Minister Othman had a similar message of courage and determination. She noted, "(Iraq's) election was remarkable. Over 2,352 women were candidates out of a total of 7,202. And in a first in Iraqi history, despite the threat of bombs, Iraqis voted...The next step in this historic process will be writing our constitution." She acknowledged that "some in Iraq would like to limit women's rights...We (Iraqis) will succeed through human power and a belief in democracy (that) is much stronger than all kinds of threats...We need to change the culture," she said, "cultural change is not easy." She praised the Department's Iraqi Women's Democracy Initiative, announced last year on International Women's Day, for providing critical training at exactly the right time and for having a positive impact on the January 2005 elections.

USAID Administrator Natsio presents check for $2.5 million to Afghan Minister of Women's Affairs, Massouda Jalal on March 11, 2005.

U.S. Agency for International Development Administrator Andrew Natsios Present a check for $2.5 million to the Afghan Minister of Women's Affairs, Massouda Jalal, on March 11, 2005, in Washington, DC, with Afghan Ambassador Said Tayeb Jawad (far left) and Under Secretary Dobriansky (far right). Mr. Natsios said the grant would further USAID's commitment to assist the Ministry in it work to improve the status and lives of women in Afghanistan. USAID has provided more than $50 million to support Afghan women. Photo courtesy USAID.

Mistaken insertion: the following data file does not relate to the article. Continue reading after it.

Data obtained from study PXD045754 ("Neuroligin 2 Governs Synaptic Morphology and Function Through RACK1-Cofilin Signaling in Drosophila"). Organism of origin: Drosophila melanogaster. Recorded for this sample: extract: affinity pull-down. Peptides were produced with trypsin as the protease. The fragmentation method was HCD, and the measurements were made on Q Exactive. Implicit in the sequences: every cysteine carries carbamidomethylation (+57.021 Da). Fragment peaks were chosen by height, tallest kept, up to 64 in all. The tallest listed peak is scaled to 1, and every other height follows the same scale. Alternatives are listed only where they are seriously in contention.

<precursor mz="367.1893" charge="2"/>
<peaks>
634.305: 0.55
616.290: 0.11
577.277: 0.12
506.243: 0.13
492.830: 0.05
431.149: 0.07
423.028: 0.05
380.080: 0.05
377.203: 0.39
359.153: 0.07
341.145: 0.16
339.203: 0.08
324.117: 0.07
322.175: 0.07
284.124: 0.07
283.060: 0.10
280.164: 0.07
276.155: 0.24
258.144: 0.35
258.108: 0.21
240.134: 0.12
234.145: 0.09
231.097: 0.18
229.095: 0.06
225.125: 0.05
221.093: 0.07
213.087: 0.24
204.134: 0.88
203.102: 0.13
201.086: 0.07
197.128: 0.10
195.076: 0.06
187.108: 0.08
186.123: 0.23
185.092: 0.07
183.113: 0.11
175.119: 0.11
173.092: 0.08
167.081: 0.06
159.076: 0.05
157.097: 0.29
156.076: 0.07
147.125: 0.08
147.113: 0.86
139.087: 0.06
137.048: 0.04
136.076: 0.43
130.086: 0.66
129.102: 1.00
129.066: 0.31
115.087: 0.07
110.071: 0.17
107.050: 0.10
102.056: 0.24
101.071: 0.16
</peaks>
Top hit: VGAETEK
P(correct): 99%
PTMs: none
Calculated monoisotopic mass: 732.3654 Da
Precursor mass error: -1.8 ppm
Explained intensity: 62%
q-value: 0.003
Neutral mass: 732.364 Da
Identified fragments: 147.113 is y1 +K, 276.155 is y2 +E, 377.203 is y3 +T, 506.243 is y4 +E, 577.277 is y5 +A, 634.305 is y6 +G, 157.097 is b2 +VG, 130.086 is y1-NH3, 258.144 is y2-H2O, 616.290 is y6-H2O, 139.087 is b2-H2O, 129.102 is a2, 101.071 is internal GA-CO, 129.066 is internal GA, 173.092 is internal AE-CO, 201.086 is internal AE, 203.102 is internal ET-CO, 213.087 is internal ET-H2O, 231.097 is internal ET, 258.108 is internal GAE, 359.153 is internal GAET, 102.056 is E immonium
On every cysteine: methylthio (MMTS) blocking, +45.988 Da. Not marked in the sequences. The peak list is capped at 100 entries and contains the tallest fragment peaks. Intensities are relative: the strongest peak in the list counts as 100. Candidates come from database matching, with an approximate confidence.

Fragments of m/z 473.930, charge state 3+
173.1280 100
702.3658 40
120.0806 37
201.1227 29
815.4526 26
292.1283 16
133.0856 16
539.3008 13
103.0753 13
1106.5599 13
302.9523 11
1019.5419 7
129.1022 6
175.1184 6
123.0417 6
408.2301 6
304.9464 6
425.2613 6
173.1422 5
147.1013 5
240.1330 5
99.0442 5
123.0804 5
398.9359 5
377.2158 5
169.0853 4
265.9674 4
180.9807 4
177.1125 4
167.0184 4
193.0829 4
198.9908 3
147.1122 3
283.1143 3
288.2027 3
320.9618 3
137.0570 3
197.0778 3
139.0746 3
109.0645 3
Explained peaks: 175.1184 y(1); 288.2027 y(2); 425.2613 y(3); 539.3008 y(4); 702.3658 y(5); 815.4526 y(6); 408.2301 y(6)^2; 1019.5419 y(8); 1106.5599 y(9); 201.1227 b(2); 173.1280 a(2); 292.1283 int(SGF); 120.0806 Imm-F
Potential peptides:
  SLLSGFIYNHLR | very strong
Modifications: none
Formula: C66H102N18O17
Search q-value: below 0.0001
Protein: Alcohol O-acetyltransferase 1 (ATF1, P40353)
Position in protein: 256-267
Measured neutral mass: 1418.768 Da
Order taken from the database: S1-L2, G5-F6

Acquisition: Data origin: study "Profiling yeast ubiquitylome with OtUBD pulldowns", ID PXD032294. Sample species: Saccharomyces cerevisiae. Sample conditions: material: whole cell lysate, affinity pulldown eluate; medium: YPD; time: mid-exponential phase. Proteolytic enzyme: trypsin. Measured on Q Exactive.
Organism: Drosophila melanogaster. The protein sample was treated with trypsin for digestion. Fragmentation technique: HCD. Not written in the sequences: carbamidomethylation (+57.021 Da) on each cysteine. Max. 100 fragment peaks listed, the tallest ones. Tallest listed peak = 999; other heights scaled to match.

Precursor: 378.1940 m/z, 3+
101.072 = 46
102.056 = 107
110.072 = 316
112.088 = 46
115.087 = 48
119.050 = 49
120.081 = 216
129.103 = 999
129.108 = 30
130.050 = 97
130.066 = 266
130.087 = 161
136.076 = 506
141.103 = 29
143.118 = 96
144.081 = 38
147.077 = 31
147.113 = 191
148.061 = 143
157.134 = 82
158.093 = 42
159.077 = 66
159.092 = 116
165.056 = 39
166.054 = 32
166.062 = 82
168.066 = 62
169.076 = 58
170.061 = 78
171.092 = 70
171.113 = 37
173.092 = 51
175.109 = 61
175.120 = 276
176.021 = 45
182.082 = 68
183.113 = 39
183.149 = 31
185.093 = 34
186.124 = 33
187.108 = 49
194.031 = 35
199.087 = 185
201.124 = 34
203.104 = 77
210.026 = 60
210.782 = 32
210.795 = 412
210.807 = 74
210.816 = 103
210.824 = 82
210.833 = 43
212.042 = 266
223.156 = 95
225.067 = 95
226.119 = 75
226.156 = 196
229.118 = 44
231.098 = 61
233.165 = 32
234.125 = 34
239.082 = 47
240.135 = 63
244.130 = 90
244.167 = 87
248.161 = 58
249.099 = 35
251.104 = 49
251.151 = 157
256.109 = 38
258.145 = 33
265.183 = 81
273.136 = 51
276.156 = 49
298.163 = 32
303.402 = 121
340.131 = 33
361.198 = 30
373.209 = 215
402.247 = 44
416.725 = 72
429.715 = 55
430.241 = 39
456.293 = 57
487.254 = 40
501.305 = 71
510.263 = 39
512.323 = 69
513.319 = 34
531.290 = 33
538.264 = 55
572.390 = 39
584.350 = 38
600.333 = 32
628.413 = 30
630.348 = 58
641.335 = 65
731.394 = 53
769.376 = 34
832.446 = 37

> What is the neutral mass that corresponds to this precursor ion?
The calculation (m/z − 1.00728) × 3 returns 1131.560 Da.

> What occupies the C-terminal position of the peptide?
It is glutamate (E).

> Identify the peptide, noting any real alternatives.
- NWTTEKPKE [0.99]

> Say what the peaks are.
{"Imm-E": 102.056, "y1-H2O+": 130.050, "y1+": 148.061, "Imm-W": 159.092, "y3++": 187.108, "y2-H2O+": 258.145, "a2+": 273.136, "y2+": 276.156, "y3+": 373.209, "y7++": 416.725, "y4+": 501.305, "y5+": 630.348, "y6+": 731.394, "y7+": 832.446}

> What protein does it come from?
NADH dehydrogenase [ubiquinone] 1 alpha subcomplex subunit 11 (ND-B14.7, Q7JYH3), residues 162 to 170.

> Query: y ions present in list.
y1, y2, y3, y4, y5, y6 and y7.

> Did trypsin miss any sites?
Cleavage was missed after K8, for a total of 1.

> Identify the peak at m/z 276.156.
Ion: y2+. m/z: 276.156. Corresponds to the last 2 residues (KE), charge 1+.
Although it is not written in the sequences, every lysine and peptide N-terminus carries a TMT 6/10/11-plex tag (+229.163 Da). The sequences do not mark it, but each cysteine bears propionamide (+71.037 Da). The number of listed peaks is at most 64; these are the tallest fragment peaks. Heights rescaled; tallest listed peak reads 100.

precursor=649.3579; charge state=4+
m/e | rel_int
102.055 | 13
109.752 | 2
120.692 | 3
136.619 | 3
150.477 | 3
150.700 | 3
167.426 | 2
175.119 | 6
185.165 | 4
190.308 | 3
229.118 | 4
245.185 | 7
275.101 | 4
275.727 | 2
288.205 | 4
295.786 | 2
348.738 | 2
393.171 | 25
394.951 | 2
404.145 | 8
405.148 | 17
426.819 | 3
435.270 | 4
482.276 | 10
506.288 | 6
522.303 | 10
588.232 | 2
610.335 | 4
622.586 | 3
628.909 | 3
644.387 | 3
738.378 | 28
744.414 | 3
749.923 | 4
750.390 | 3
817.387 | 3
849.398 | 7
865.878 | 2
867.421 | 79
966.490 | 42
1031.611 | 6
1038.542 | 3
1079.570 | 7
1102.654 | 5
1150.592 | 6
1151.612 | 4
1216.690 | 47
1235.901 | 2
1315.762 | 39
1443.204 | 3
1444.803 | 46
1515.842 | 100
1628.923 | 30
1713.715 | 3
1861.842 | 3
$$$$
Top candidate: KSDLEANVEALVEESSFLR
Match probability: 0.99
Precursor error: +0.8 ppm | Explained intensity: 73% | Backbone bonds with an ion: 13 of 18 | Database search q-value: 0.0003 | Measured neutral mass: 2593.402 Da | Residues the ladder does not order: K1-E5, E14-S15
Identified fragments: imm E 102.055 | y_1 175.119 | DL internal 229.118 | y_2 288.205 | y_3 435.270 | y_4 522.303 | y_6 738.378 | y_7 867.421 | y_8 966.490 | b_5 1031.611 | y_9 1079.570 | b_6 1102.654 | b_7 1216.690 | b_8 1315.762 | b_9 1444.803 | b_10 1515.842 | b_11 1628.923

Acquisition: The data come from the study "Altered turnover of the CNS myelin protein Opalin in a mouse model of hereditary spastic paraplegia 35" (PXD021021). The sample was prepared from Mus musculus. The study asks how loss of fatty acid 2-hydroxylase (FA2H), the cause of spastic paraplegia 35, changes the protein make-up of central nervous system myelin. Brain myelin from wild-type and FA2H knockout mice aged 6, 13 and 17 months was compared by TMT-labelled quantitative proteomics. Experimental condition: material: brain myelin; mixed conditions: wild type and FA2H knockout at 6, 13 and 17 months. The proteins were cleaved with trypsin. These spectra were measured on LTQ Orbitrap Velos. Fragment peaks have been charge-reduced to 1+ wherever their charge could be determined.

International Women's Day concluded with a USAID-hosted reception at the Reagan Building in honor of the women of Iraq, Afghanistan, and the tsunami-affected countries, to celebrate the role women are playing in the political, economic, social, and physical reconstruction of those countries. Secretary Rice and Ministers Jalal and Othman delivered remarks.

This spectacular day was the centerpiece of Women’s History Month, but not the only celebration. The Office of the Senior Coordinator for International Women’s Issues arranged for delegation of Iraqi and Afghan women leaders to attend the 49th Session of the Commission on the Status of Women, which opened on February 28 at the United Nations in New York. In New York, delegates networked with international counterparts, and met private sector groups interested in supporting their work. The delegations then spent a week in Washington, D.C. to participate in the March 8 events and to meet Administrations officials, members of congress and the media.